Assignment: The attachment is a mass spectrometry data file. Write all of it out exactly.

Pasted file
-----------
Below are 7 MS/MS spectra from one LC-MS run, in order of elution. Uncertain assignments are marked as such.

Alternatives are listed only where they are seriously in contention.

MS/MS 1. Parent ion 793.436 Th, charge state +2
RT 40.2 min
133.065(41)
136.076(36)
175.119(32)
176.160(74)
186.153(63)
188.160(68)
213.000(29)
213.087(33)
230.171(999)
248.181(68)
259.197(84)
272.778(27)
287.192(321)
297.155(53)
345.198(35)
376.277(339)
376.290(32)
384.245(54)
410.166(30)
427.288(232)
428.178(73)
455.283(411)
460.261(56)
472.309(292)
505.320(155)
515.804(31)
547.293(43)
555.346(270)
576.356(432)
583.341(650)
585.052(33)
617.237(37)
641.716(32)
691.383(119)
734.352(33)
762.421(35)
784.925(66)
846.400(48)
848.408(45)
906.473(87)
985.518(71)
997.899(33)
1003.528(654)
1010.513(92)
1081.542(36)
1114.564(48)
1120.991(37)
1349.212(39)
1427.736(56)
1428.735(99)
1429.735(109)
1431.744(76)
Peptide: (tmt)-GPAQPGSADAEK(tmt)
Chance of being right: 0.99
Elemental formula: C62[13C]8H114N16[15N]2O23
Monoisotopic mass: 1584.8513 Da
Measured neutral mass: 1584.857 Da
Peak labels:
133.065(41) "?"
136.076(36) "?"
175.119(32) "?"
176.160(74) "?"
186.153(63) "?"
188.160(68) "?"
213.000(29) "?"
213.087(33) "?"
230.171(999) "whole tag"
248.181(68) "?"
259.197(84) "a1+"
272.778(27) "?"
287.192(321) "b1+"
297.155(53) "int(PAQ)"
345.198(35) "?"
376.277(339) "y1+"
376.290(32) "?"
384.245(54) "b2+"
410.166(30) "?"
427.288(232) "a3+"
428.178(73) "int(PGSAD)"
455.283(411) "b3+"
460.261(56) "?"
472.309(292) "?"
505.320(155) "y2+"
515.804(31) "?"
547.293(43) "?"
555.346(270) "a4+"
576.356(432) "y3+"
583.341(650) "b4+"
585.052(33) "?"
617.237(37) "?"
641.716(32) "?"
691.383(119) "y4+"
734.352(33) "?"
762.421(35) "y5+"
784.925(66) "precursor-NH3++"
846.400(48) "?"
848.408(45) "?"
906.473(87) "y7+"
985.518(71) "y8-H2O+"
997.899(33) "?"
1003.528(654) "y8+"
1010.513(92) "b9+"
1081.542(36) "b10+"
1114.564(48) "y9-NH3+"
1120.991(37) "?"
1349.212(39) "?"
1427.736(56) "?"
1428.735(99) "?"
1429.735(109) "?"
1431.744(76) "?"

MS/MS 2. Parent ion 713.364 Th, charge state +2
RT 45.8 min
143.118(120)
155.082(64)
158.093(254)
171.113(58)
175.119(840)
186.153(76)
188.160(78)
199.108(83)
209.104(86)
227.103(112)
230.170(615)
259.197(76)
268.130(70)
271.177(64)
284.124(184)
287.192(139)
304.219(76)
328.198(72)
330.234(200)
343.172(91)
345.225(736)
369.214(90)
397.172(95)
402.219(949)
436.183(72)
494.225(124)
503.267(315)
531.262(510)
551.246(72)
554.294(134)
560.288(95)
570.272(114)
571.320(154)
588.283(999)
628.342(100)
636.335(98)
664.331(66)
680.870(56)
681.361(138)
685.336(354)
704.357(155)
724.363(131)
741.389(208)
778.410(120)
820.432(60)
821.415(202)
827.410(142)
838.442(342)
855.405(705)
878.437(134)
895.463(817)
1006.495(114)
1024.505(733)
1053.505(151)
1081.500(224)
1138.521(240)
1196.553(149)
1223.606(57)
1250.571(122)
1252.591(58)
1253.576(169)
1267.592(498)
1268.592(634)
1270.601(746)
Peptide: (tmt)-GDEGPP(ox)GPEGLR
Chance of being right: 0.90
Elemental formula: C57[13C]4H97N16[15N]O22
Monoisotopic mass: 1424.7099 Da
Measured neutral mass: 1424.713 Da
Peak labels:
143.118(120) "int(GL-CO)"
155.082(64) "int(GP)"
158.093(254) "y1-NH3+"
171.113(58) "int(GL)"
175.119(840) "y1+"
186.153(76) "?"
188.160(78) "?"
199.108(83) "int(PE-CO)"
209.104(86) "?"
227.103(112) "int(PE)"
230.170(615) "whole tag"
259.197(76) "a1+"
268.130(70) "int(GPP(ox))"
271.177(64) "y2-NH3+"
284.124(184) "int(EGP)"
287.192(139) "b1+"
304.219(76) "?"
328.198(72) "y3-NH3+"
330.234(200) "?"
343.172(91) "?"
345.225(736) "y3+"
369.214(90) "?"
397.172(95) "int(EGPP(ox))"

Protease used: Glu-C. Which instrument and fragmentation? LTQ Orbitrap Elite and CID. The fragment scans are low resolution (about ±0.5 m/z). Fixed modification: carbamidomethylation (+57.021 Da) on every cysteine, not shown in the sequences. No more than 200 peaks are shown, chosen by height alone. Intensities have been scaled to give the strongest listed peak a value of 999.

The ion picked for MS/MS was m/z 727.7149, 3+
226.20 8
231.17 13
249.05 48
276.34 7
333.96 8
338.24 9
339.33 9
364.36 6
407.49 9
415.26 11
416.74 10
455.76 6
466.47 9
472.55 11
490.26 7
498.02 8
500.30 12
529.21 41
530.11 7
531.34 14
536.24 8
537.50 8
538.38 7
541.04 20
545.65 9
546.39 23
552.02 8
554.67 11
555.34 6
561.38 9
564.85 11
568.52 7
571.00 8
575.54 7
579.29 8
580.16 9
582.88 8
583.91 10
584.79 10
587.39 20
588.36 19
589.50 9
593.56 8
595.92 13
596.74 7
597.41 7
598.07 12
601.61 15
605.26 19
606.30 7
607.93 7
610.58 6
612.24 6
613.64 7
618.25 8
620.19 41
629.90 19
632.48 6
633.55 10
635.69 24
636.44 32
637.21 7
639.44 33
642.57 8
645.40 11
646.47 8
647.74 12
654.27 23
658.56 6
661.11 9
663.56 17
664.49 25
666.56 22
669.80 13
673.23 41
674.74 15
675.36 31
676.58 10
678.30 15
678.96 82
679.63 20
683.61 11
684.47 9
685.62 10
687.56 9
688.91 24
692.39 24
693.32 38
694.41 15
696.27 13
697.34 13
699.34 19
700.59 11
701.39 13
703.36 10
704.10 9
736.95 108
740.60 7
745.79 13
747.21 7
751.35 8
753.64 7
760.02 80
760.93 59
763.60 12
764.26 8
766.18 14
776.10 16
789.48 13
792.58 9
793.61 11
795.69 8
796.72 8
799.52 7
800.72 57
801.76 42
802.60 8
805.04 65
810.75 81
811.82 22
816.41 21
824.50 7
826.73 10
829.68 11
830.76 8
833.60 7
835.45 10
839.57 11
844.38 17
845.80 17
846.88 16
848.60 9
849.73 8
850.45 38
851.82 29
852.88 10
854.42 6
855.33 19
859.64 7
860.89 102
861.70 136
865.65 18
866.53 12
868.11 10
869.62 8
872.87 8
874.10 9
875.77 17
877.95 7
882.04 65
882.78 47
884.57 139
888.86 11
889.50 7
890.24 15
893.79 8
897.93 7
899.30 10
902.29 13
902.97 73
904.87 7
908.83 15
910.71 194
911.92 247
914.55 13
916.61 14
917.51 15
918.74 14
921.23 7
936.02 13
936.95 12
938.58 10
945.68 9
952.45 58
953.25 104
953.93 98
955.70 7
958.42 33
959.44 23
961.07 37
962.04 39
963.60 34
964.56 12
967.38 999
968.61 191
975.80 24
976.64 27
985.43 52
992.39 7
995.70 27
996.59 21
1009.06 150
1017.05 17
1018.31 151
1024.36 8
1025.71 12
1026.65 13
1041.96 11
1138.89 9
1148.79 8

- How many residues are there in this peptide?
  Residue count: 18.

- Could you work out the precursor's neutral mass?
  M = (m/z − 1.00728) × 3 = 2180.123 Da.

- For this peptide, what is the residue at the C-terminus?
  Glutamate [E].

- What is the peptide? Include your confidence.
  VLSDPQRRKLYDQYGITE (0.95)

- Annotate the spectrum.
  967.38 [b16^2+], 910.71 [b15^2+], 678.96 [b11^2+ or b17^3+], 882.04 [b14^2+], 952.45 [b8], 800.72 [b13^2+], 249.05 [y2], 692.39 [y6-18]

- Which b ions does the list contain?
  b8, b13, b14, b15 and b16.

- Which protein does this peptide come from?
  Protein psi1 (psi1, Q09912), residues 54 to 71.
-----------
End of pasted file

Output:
Below are 7 MS/MS spectra from one LC-MS run, in order of elution. Uncertain assignments are marked as such.

Alternatives are listed only where they are seriously in contention.

MS/MS 1. Parent ion 793.436 Th, charge state +2
RT 40.2 min
133.065(41)
136.076(36)
175.119(32)
176.160(74)
186.153(63)
188.160(68)
213.000(29)
213.087(33)
230.171(999)
248.181(68)
259.197(84)
272.778(27)
287.192(321)
297.155(53)
345.198(35)
376.277(339)
376.290(32)
384.245(54)
410.166(30)
427.288(232)
428.178(73)
455.283(411)
460.261(56)
472.309(292)
505.320(155)
515.804(31)
547.293(43)
555.346(270)
576.356(432)
583.341(650)
585.052(33)
617.237(37)
641.716(32)
691.383(119)
734.352(33)
762.421(35)
784.925(66)
846.400(48)
848.408(45)
906.473(87)
985.518(71)
997.899(33)
1003.528(654)
1010.513(92)
1081.542(36)
1114.564(48)
1120.991(37)
1349.212(39)
1427.736(56)
1428.735(99)
1429.735(109)
1431.744(76)
Peptide: (tmt)-GPAQPGSADAEK(tmt)
Chance of being right: 0.99
Elemental formula: C62[13C]8H114N16[15N]2O23
Monoisotopic mass: 1584.8513 Da
Measured neutral mass: 1584.857 Da
Peak labels:
133.065(41) "?"
136.076(36) "?"
175.119(32) "?"
176.160(74) "?"
186.153(63) "?"
188.160(68) "?"
213.000(29) "?"
213.087(33) "?"
230.171(999) "whole tag"
248.181(68) "?"
259.197(84) "a1+"
272.778(27) "?"
287.192(321) "b1+"
297.155(53) "int(PAQ)"
345.198(35) "?"
376.277(339) "y1+"
376.290(32) "?"
384.245(54) "b2+"
410.166(30) "?"
427.288(232) "a3+"
428.178(73) "int(PGSAD)"
455.283(411) "b3+"
460.261(56) "?"
472.309(292) "?"
505.320(155) "y2+"
515.804(31) "?"
547.293(43) "?"
555.346(270) "a4+"
576.356(432) "y3+"
583.341(650) "b4+"
585.052(33) "?"
617.237(37) "?"
641.716(32) "?"
691.383(119) "y4+"
734.352(33) "?"
762.421(35) "y5+"
784.925(66) "precursor-NH3++"
846.400(48) "?"
848.408(45) "?"
906.473(87) "y7+"
985.518(71) "y8-H2O+"
997.899(33) "?"
1003.528(654) "y8+"
1010.513(92) "b9+"
1081.542(36) "b10+"
1114.564(48) "y9-NH3+"
1120.991(37) "?"
1349.212(39) "?"
1427.736(56) "?"
1428.735(99) "?"
1429.735(109) "?"
1431.744(76) "?"

MS/MS 2. Parent ion 713.364 Th, charge state +2
RT 45.8 min
143.118(120)
155.082(64)
158.093(254)
171.113(58)
175.119(840)
186.153(76)
188.160(78)
199.108(83)
209.104(86)
227.103(112)
230.170(615)
259.197(76)
268.130(70)
271.177(64)
284.124(184)
287.192(139)
304.219(76)
328.198(72)
330.234(200)
343.172(91)
345.225(736)
369.214(90)
397.172(95)
402.219(949)
436.183(72)
494.225(124)
503.267(315)
531.262(510)
551.246(72)
554.294(134)
560.288(95)
570.272(114)
571.320(154)
588.283(999)
628.342(100)
636.335(98)
664.331(66)
680.870(56)
681.361(138)
685.336(354)
704.357(155)
724.363(131)
741.389(208)
778.410(120)
820.432(60)
821.415(202)
827.410(142)
838.442(342)
855.405(705)
878.437(134)
895.463(817)
1006.495(114)
1024.505(733)
1053.505(151)
1081.500(224)
1138.521(240)
1196.553(149)
1223.606(57)
1250.571(122)
1252.591(58)
1253.576(169)
1267.592(498)
1268.592(634)
1270.601(746)
Peptide: (tmt)-GDEGPP(ox)GPEGLR
Chance of being right: 0.90
Elemental formula: C57[13C]4H97N16[15N]O22
Monoisotopic mass: 1424.7099 Da
Measured neutral mass: 1424.713 Da
Peak labels:
143.118(120) "int(GL-CO)"
155.082(64) "int(GP)"
158.093(254) "y1-NH3+"
171.113(58) "int(GL)"
175.119(840) "y1+"
186.153(76) "?"
188.160(78) "?"
199.108(83) "int(PE-CO)"
209.104(86) "?"
227.103(112) "int(PE)"
230.170(615) "whole tag"
259.197(76) "a1+"
268.130(70) "int(GPP(ox))"
271.177(64) "y2-NH3+"
284.124(184) "int(EGP)"
287.192(139) "b1+"
304.219(76) "?"
328.198(72) "y3-NH3+"
330.234(200) "?"
343.172(91) "?"
345.225(736) "y3+"
369.214(90) "?"
397.172(95) "int(EGPP(ox))"

Protease used: Glu-C. Which instrument and fragmentation? LTQ Orbitrap Elite and CID. The fragment scans are low resolution (about ±0.5 m/z). Fixed modification: carbamidomethylation (+57.021 Da) on every cysteine, not shown in the sequences. No more than 200 peaks are shown, chosen by height alone. Intensities have been scaled to give the strongest listed peak a value of 999.

The ion picked for MS/MS was m/z 727.7149, 3+
226.20 8
231.17 13
249.05 48
276.34 7
333.96 8
338.24 9
339.33 9
364.36 6
407.49 9
415.26 11
416.74 10
455.76 6
466.47 9
472.55 11
490.26 7
498.02 8
500.30 12
529.21 41
530.11 7
531.34 14
536.24 8
537.50 8
538.38 7
541.04 20
545.65 9
546.39 23
552.02 8
554.67 11
555.34 6
561.38 9
564.85 11
568.52 7
571.00 8
575.54 7
579.29 8
580.16 9
582.88 8
583.91 10
584.79 10
587.39 20
588.36 19
589.50 9
593.56 8
595.92 13
596.74 7
597.41 7
598.07 12
601.61 15
605.26 19
606.30 7
607.93 7
610.58 6
612.24 6
613.64 7
618.25 8
620.19 41
629.90 19
632.48 6
633.55 10
635.69 24
636.44 32
637.21 7
639.44 33
642.57 8
645.40 11
646.47 8
647.74 12
654.27 23
658.56 6
661.11 9
663.56 17
664.49 25
666.56 22
669.80 13
673.23 41
674.74 15
675.36 31
676.58 10
678.30 15
678.96 82
679.63 20
683.61 11
684.47 9
685.62 10
687.56 9
688.91 24
692.39 24
693.32 38
694.41 15
696.27 13
697.34 13
699.34 19
700.59 11
701.39 13
703.36 10
704.10 9
736.95 108
740.60 7
745.79 13
747.21 7
751.35 8
753.64 7
760.02 80
760.93 59
763.60 12
764.26 8
766.18 14
776.10 16
789.48 13
792.58 9
793.61 11
795.69 8
796.72 8
799.52 7
800.72 57
801.76 42
802.60 8
805.04 65
810.75 81
811.82 22
816.41 21
824.50 7
826.73 10
829.68 11
830.76 8
833.60 7
835.45 10
839.57 11
844.38 17
845.80 17
846.88 16
848.60 9
849.73 8
850.45 38
851.82 29
852.88 10
854.42 6
855.33 19
859.64 7
860.89 102
861.70 136
865.65 18
866.53 12
868.11 10
869.62 8
872.87 8
874.10 9
875.77 17
877.95 7
882.04 65
882.78 47
884.57 139
888.86 11
889.50 7
890.24 15
893.79 8
897.93 7
899.30 10
902.29 13
902.97 73
904.87 7
908.83 15
910.71 194
911.92 247
914.55 13
916.61 14
917.51 15
918.74 14
921.23 7
936.02 13
936.95 12
938.58 10
945.68 9
952.45 58
953.25 104
953.93 98
955.70 7
958.42 33
959.44 23
961.07 37
962.04 39
963.60 34
964.56 12
967.38 999
968.61 191
975.80 24
976.64 27
985.43 52
992.39 7
995.70 27
996.59 21
1009.06 150
1017.05 17
1018.31 151
1024.36 8
1025.71 12
1026.65 13
1041.96 11
1138.89 9
1148.79 8

- How many residues are there in this peptide?
  Residue count: 18.

- Could you work out the precursor's neutral mass?
  M = (m/z − 1.00728) × 3 = 2180.123 Da.

- For this peptide, what is the residue at the C-terminus?
  Glutamate [E].

- What is the peptide? Include your confidence.
  VLSDPQRRKLYDQYGITE (0.95)

- Annotate the spectrum.
  967.38 [b16^2+], 910.71 [b15^2+], 678.96 [b11^2+ or b17^3+], 882.04 [b14^2+], 952.45 [b8], 800.72 [b13^2+], 249.05 [y2], 692.39 [y6-18]

- Which b ions does the list contain?
  b8, b13, b14, b15 and b16.

- Which protein does this peptide come from?
  Protein psi1 (psi1, Q09912), residues 54 to 71.